“It takes a village”—and that village ain’t paradise. What most “community seekers” don’t understand about building community


First, a text vignette:

Villager: Hey—do you know where the nearest registry is? Just realized our car is still unregistered!

Me: Just up the hill, by the library.

Villager: Ok, thanks.

Me: Do you need a ride?

Villager: Nah, what’s one more trip?

Me: K. Call me if you need bail money.

Villager: K. Thanks. Altho’ I might just stay in jail and get some rest. Will send the kids to you in a cab tho’. With a house key so you can feed the dogs.

Me: K.


Now, a child-care vignette:

On Mondays, I pack my two littles (the near-teen is still sleeping!) into the truck first thing in the morning and drive them over to a friend’s house. Then gym (self-care, first!) and then work. Sometimes, I rush back to pick up my crew to get back home as another friend’s kids get off school and need to be looked after while their mom goes and earns some moolah.

On Tuesdays, a villager (the same one I might need to bail out of jail if the cops pull her over driving sans registration) brings her duo over as she leaves for her sanity break. I’m “gap” care until their dad gets off work and can come hang with them at their mom’s house until she comes back. Another friend’s partner swings by to pick up one of mine to take her to extra-curricular activities.

On Wednesdays, she takes mine for a couple of hours in the afternoons, so I can run downtown and schmooze clients. When Sean comes home that night, I might tell him, as I run out the door laptop in hand, that there is one-two-three extra children upstairs, because something’s come up for Jan…

(…or, I might forget to tell him, and he’ll just find out when one of the extra kids wanders downstairs and say, “I’m hungry. When’s supper?”)

On Thursdays, I take the littles (“I am not little!” protests Flora) to your house for the day. Gym. Time out for lunch with a friend. Work. Focused time with the near-teen. Kid pick-up.

On Fridays, I take your child. And, I’m childcare for anyone who needs it. I don’t attempt to squeeze any real work in—although every once in a while now, as they’re all getting older, I can manage a phone call or return email.

On Saturdays, Flora usually lives at other people’s houses. “I’ll be at Moxie’s!” “I’m going to Mimi’s!” “Can we go to the mall with Nelly’s mom’s friends?” “Rory’s going swimming, can I go?” I’m usually gone for most of the morning and early afternoon, writing in coffee shops. When I come back… “Where are the boys?” A neighbour took them sledding, skating. “You mean we’re alone?” We go for a walk. Other things.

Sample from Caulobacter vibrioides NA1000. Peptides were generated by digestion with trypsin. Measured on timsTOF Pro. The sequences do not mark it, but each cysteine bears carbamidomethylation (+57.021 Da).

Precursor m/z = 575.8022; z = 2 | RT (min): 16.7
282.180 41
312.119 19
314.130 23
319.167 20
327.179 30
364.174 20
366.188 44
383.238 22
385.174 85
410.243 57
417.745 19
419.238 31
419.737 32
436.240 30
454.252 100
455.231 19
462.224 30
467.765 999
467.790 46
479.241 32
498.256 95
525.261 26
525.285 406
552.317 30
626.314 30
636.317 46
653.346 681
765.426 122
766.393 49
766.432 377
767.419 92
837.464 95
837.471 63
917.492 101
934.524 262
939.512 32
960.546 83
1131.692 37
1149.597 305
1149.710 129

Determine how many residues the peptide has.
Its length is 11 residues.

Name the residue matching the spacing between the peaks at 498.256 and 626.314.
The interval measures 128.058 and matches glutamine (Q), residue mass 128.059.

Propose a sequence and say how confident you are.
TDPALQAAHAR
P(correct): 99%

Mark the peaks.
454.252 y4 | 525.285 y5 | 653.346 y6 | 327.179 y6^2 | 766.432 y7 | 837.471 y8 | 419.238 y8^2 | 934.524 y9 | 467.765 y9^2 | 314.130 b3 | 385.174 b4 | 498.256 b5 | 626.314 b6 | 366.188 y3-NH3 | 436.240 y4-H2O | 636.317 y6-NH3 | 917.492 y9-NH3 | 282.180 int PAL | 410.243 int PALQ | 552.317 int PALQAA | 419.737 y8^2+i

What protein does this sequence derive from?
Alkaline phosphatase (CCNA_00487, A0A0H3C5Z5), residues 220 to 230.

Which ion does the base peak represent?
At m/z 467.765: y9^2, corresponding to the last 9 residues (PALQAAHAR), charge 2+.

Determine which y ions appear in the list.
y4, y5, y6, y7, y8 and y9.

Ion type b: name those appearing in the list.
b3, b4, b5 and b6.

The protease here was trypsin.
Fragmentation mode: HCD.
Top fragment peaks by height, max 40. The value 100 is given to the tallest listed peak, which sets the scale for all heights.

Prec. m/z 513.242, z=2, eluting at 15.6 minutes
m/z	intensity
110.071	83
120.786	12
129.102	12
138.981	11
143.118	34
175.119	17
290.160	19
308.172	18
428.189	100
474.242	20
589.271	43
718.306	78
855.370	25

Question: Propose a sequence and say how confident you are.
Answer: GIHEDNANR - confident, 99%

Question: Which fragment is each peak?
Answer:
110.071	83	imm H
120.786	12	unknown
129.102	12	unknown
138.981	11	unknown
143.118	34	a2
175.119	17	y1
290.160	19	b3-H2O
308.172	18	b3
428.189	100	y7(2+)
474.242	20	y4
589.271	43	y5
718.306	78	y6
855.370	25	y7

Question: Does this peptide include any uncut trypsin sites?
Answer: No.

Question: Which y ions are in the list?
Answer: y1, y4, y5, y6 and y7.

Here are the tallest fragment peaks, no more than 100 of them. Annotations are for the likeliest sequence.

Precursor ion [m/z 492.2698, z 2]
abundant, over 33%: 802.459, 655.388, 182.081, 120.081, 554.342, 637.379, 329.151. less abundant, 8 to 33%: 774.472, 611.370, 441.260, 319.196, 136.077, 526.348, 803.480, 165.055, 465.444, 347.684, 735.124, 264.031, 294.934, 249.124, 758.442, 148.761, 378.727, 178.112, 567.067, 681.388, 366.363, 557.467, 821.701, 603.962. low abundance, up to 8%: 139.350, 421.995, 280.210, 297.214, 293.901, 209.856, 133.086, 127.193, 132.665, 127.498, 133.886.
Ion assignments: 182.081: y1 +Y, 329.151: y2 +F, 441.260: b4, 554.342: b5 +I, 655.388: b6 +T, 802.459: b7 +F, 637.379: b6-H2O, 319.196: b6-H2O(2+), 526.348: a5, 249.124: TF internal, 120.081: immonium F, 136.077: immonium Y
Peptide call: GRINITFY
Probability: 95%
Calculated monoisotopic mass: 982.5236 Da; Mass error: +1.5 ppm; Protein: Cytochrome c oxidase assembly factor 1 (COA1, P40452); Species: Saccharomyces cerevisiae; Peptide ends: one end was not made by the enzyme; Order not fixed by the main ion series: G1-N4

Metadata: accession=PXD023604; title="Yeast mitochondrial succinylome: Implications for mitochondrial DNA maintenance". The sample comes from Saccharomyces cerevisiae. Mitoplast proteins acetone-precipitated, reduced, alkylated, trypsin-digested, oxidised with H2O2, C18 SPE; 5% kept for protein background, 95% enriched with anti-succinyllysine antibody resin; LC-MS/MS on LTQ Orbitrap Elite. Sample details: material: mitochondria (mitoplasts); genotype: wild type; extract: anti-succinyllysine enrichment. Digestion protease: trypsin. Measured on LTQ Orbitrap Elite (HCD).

I’m on deadline, and so my mom offers to take the kids on Tuesday. “I have two extra in the afternoon,” I say. “What’s two more?” she asks.




These are the ties that bind:

A phone call, a neighbour: “We have extra tickets to…” Yes!

A knock on the door: “I just got a call from T., and she’s stuck on top of the hill—the battery died. I’m home alone with the kids—can you or Sean go?” Yes.

A text: “What are you doing for dinner? Potluck? I have chicken and not a single vegetable in the house.” Awesome. I have no meat, but a sack-o-carrots and a bag of frozen peas…

Facebook post: “We need ALL YOUR TOWELS and MOPS at #6 RIGHT NOW.”


There’s also this:

Far-away friend: So we hit yyc on the 27th . Can we night over at your place?

Me: Shoot. We’re away until the 30th. But everyone on the lane has keys. What time do you get in? I’ll make sure someone can let you in.


The moral:

Here’s the thing you either get or don’t—at this moment, I’m at the point of thinking that if you don’t GET it, there is nothing I can say to make you get it, and yet, here I am, again, trying.

I don’t live in paradise.

These supportive-connective relationships I have, they’re not effortless. They’re not some magic thing that just happens.

This web of give-and-take in which no one keeps score but everyone gets what they need? All this takes FOREVER to create. Like… decades. Years at the least. And it takes effort. It takes investment. It takes WORK.

It takes… oh, what’s the word? Realism, I think. Not all the people you help, who help you, whom you need, who need you—not all of these people are people you love. Some of them you spark with immediately, and others it takes two, five years to really get to know. Some of them annoy the shit out of you when you first meet—and that doesn’t change much five years later.

You’re not a love affair, you’re not a romance, you’re not eternally-bound kindred spirits who read each other’s minds and fulfill each other’s dreams.

You’re a village. A community. A tribe.

Sometimes you work really well… and sometimes you piss each other off.